Let the Liberals laugh. They'll be crying soon enough. That they have defiled everything noble about this country is of no account in English Canada, but the Québécois nation, a once phantom polity fomented by Liberal cynics as the most successful of its bribery-blackmail schemes, has become a real nation and has developed a self-respect that English Canadians can only envy. The Québécois will not forget Adscam; they will not forgive their humiliation at the hands of capo Chrétien and capo Martin. The Parti Québécois will be returned to power by 2008. It will call a third and final sovereignty referendum: neither money, the ethnic vote or the furious efforts of the quisling federalist class will prevent a Yes vote this time.

And that will be the formal end of Canada. The Liberals will demand we weep, but those of us who knew and loved the Old Canada will have no tears left. We wept when the Liberals—and their Mulroneyite Conservative allies—traduced, then trashed our British tradition. When it was demanded we "forget the Plains of Abraham."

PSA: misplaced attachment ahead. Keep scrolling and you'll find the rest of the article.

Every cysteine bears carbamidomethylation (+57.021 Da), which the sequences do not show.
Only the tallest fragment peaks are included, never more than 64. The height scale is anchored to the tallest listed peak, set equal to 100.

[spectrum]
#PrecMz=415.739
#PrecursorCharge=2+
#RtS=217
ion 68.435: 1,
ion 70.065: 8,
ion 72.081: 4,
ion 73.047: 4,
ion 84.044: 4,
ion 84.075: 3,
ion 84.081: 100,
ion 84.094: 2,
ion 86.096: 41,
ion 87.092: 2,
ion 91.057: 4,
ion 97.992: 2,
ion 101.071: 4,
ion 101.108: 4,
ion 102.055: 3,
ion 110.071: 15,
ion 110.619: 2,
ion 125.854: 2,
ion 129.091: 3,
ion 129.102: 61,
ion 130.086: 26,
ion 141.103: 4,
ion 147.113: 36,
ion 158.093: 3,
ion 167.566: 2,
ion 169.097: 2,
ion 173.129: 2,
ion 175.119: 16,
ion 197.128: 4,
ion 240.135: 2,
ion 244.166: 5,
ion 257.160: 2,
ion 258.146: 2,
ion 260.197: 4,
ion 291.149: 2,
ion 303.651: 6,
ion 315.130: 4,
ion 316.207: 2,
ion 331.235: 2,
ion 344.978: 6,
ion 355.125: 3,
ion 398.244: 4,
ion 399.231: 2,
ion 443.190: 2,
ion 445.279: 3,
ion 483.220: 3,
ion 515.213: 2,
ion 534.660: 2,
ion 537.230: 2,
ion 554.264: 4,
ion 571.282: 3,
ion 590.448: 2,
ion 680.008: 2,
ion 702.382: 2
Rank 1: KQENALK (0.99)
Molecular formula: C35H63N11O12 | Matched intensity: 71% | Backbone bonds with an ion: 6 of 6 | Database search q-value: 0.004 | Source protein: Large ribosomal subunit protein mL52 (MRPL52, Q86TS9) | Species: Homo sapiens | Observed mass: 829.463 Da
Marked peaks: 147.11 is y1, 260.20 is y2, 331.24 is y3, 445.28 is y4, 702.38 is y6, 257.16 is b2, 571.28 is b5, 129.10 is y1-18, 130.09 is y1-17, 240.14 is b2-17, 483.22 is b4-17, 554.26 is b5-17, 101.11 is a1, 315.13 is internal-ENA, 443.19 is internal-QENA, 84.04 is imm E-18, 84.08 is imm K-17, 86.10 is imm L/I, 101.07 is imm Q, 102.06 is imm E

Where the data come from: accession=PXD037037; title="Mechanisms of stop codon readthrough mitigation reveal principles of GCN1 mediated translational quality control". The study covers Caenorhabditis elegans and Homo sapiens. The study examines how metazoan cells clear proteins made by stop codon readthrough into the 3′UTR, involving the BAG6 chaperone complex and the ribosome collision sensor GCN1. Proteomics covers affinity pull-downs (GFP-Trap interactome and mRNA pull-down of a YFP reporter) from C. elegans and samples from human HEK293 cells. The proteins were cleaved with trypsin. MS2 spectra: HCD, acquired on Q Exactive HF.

We wept when Canada was declared first bicultural, then multicultural. When millions of fractious colonists were imported here, when it was it demanded we change our ways to protect their feelings, when New Canadian became synonymous with Better Canadian. When millions of native Canadians were made strangers in their own land and official discrimination became the price of being a member of the visible majority. When terrorism was introduced here and when our politicians rushed to succour the terrorists. [More]

The people of Canada would certainly have been better off breaking up a few decades ago rather than letting Trudeau placate Quebec by destroying British Canada as a nation-state.